North Korea Is Proof That More Sanctions on Iran Won’t Work

sanctions on Iran

 

President Donald Trump’s expected “de-certification” of the 2015 Iran Nuclear Deal today is rooted in the belief that sanctions on Iran are the only cure to halting the Middle Eastern nation’s weapons program.

A White House statement released yesterday supports this sentiment as well:

“We will work to deny the Iranian regime – and especially the Islamic Revolutionary Guard Corps (IRGC) – funding for its malign activities, and oppose IRGC activities that extort the wealth of the Iranian people. We will counter threats to the United States and our allies from ballistic missiles and other asymmetric weapons.”

It’s important to note that, while the president will refuse to acknowledge that Iran has complied with the landmark nuclear agreement today, he will not ask Congress to re-impose sanctions.

Not yet.

Instead, Trump is expected to announce this afternoon that Congress will have the power to re-impose sanctions against Iran from now on, which it can choose to do after reviewing the country’s adherence to the treaty every 90 days.

And should Congress decide, three months from now, that Iran has not complied with the treaty’s term, then legislators could sweepingly opt for punitive sanctions on the country once again, thus nullifying the 2015 accord altogether.

This One Major Fallacy Proves New Sanctions on Iran Won’t Work

If punitive funding measures haven’t effectively stopped Pyongyang, there’s little reason to expect they would do so for a far-richer Iran.

After all, Iran’s GDP is 30 times that of North Korea’s, yet the latter has made astounding strides in weapons advancements over the past year alone and under the strictest sanctions in world history.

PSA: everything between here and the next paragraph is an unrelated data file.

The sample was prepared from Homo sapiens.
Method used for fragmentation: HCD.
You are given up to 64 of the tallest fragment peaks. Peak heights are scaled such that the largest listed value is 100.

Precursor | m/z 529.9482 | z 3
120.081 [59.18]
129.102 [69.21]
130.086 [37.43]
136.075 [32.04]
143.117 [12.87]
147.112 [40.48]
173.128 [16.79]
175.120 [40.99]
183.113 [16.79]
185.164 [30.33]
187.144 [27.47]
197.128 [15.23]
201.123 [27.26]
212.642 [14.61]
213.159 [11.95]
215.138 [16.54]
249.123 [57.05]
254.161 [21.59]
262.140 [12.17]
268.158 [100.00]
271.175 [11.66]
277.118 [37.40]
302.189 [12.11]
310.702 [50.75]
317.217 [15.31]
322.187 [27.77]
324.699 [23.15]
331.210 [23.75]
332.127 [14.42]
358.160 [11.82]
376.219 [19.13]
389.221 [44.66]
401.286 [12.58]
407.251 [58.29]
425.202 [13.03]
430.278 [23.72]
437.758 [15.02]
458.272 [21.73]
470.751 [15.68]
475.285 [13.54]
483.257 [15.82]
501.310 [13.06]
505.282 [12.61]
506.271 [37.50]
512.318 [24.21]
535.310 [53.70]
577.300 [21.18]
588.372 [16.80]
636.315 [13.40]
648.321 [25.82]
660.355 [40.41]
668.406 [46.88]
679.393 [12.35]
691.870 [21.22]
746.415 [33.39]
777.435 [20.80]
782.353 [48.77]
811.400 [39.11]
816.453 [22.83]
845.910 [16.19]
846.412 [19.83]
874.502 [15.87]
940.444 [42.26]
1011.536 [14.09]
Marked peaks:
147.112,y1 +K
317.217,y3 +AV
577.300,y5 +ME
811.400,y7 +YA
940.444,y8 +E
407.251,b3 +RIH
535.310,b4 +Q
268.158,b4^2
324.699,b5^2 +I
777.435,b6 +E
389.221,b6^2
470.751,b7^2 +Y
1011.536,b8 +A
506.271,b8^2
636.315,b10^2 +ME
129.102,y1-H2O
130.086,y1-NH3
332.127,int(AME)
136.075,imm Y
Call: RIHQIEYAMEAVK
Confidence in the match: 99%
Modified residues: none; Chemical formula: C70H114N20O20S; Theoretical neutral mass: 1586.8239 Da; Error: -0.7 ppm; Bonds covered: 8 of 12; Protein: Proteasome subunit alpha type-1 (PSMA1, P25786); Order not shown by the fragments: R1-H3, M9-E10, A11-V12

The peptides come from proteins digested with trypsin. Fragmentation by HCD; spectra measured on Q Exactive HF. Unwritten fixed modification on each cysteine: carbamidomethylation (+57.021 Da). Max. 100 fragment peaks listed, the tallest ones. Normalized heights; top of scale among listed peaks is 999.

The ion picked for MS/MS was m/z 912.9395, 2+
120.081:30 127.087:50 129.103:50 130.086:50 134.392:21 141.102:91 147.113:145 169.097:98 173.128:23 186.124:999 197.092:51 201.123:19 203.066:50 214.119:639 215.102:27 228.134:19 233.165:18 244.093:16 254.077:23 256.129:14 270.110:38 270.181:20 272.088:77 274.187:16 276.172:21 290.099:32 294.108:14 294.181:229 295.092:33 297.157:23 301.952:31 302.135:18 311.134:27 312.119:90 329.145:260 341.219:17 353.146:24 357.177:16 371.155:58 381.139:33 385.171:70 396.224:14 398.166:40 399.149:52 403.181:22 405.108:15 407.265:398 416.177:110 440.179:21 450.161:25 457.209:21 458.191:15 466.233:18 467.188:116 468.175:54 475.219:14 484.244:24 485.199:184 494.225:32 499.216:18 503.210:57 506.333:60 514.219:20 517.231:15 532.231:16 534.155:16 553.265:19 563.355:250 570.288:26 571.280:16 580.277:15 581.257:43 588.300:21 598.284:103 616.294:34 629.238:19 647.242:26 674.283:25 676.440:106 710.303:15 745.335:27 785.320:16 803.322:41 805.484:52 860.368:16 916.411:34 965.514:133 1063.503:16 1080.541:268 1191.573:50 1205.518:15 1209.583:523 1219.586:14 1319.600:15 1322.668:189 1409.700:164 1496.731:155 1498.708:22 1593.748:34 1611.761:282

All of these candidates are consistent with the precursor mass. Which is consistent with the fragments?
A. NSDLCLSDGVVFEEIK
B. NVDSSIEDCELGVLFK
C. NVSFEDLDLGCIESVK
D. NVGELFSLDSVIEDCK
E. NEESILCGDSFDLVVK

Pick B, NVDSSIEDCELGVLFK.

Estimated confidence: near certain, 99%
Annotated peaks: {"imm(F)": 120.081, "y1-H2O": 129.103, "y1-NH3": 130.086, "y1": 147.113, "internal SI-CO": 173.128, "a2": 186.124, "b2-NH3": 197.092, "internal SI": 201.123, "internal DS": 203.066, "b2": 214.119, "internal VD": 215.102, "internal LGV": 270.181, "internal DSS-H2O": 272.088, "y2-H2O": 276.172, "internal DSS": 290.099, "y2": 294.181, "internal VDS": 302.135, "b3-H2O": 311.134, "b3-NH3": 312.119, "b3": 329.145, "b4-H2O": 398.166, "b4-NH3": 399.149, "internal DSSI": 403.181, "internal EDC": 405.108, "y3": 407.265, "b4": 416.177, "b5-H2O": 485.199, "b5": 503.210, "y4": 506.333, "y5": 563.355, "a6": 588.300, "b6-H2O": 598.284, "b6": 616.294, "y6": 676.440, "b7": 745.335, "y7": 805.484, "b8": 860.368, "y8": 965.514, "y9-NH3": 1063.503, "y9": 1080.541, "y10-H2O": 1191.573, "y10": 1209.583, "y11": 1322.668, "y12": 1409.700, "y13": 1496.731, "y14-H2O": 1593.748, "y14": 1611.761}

The problem lies in the misguided belief in a “supply-side cure.”

And America’s mistake here lies in its assumptions that Iran’s current weapons supply – the supply on its side – is subpar and that sanctions would keep the country from making necessary upgrades to its cache.

But Iran’s supply of nuclear technology isn’t the deciding factor in its nuclear proliferation. Its demand for that proliferation is.

Most of the tools and techniques needed to create a nuclear force have existed for 40 to 50 years,” reasoned Jeffrey Lewis, director of the East Asia Nonproliferation Program at the Middlebury Institute of International Studies, to The Atlantic on Oct. 12.

Essentially, Lewis’ argument is that sanctions won’t curb Iran’s weapons manufacturing and improvements because it’s already got a stockpile to work with – one that’s had nuclear capabilities since the 1970s.

And, if need be, Tehran could find the means to advance these weapons further on its own – without funding from outside sources – much the same way North Korea has advanced its own weapons.

Therefore, Lewis said, the United States should consider a different approach – the “demand-side approach” – because Washington’s current sanctions-based methodology is “not going to permanently keep Iran at 1952.”

“To be clear, our research suggests abandoning the JCPOA [Joint Comprehensive Plan of Action, or the “Iran Deal”] is the best way to ensure Iran follows North Korea into the nuclear-armed ICBM club.”

This means the United States would have not one, but two well-armed nations openly hostile toward us for attempting to curb their weapons advancements.

Which means the time has never been better for you to prepare for the likelihood of a U.S. war with someone one day soon.

Full article: North Korea Is Proof That More Sanctions on Iran Won’t Work (Money Morning)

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